In order to avoid contamination by the liquid, high-purity water is preferably used as the liquid and frozen.
It is alternatively also possible for a decontaminating liquid, that is to say, for example, a liquid that acts almost as a cleaning liquid which removes an already existing contamination, to be frozen as the liquid. For example, a dilute acid may be frozen as a decontaminating liquid. Suitable examples are acids or solutions comprising HCl, HNO3 and/or HF. In other embodiments suitable fluids such as solvents (organic) may also be used.
With a view to simple removal of the liquid after thawing, it is regarded as advantageous if the thawing liquid is collected by a collecting opening, which is located spatially below the gripping region formed by the frozen liquid; such an arrangement allows the liquid to be carried away of its own accord by the force of gravity.
In order to ensure complete and rapid collection, it is regarded as advantageous if a suction extraction opening, with which the liquid is extracted by suction, is used as the collecting opening. Suction extraction ensures that no liquid is undesirably lost and can lead to soiling. Such a suction extraction opening may in principle be arranged in any way desired, because the assistance of gravitational force, though helpful, is not absolutely necessary for carrying away the liquid.
The thawing liquid is advantageously directed to the collecting opening by means of a channel-like depression or groove.
The liquid is preferably introduced into the groove by means of a feeding device and frozen in it by a cooling device. With particular preference, the feeding device is arranged in an upper region of the groove, the collecting opening is arranged in a lower region of the groove and the cooling device is arranged in a middle region of the groove; such an arrangement provides a very simple way of achieving the effect that the liquid is brought by the force of gravity into the region of the cooling device, to be frozen in it, and subsequently, on thawing, is brought likewise by the force of gravity from the cooling region to the collecting opening. Preferably, the groove is kept horizontal to be filled with liquid and is only brought into a vertical position after the freezing of the liquid, whether before or after the handling of the article, in order to use the effect of gravitational force during the thawing.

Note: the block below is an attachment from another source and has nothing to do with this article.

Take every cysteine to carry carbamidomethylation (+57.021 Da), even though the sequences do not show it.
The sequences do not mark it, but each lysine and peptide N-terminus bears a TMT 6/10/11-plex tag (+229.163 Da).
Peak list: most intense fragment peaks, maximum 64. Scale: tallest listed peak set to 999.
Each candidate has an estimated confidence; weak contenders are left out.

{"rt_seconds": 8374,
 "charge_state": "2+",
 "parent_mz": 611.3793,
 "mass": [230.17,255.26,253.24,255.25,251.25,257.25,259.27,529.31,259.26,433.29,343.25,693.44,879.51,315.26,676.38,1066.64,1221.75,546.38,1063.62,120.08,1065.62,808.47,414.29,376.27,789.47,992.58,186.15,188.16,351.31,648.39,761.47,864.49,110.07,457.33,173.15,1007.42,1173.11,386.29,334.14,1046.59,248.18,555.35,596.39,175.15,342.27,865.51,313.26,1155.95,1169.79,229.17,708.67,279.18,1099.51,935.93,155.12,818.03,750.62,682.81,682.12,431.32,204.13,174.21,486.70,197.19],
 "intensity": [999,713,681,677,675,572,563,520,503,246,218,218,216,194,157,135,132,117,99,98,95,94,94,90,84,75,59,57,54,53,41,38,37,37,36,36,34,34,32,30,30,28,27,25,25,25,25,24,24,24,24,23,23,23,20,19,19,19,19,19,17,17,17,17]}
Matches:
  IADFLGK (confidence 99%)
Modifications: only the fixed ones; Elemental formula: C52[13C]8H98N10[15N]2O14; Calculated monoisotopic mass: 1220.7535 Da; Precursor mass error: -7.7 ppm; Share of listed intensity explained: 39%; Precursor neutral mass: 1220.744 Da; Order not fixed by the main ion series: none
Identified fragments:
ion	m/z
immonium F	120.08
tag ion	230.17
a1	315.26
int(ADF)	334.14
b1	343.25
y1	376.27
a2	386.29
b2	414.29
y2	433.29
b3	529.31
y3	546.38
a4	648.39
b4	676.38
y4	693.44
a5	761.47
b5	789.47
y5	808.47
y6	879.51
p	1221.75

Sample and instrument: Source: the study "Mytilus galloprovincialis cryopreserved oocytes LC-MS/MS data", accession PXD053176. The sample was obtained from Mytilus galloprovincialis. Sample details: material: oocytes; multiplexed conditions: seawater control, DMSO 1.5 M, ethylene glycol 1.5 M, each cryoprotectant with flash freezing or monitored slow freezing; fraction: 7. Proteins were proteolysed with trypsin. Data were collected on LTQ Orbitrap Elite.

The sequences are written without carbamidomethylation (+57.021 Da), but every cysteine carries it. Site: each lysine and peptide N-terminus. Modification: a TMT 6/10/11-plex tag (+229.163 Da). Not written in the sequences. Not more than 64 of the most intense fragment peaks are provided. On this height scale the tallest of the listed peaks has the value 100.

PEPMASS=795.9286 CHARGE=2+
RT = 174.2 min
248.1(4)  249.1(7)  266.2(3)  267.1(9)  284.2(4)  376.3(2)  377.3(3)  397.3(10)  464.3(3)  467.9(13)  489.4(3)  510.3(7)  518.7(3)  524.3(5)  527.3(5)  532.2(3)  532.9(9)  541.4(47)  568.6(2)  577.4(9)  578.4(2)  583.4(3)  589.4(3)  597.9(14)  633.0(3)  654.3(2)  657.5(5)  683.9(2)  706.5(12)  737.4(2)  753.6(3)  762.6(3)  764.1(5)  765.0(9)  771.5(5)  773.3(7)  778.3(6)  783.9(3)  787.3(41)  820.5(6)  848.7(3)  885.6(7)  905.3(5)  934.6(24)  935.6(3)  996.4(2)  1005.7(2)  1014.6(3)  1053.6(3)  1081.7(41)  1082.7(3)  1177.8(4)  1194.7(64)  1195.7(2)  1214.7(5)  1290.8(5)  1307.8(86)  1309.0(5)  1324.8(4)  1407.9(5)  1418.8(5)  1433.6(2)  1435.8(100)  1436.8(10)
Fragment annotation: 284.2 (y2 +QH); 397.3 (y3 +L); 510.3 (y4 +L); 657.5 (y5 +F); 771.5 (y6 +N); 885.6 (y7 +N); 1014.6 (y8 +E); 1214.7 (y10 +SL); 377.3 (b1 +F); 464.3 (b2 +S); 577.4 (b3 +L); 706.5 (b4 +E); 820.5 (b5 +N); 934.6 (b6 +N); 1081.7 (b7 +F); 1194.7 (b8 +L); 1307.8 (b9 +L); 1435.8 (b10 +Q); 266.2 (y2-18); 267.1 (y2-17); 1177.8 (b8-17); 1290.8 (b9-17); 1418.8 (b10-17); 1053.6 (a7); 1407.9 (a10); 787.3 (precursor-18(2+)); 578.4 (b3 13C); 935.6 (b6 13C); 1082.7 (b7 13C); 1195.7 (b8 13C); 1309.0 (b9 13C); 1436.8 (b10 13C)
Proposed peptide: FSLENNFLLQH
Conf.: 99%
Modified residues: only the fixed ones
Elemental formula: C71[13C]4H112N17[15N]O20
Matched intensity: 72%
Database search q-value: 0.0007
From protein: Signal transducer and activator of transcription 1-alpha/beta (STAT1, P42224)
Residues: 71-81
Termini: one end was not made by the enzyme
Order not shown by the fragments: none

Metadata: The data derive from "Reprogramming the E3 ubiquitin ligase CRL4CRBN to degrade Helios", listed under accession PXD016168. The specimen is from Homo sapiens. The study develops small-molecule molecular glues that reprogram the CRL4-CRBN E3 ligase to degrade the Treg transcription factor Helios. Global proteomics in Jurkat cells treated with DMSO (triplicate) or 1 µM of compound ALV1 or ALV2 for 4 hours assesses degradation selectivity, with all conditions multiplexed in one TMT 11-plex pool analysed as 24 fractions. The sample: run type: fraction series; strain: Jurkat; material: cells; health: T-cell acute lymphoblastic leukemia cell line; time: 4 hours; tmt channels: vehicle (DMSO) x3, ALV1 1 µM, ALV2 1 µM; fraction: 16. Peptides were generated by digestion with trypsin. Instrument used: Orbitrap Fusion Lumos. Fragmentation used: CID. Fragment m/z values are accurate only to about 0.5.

With particular preference, the liquid is frozen in such a way that a frozen ring of liquid is formed between the article and the gripper. Such a ring allows, for example, a negative pressure, preferably a vacuum, to form within the frozen ring of liquid, additionally keeping the article on the gripper. The ring of liquid may be of any desired shape; it may, for example, be round, oval or otherwise frame-shaped (triangular, rectangular, etc.), as long as it forms a closed contour.
An embodiment of the invention also relates in addition to a method for handling, in particular gripping, an article, to be precise irrespective of whether or not this handling is performed in the course of semiconductor fabrication. According to the invention, it is provided in this respect that a liquid is frozen in such a way that a frozen ring of liquid is formed between the article and the gripper and that a negative pressure which keeps the article on the gripper is produced within the frozen ring of liquid. With respect to the advantages of this method, reference is made to the statements made above.
An embodiment of the invention relates in addition to a gripper for gripping an article. According to the invention, it is provided in this respect that, during the gripping of the article, the gripper is completely separated from the article by a frozen liquid. With respect to the advantages of this gripper, reference is made to the statements made above in connection with the method according to an embodiment of the invention described at the beginning.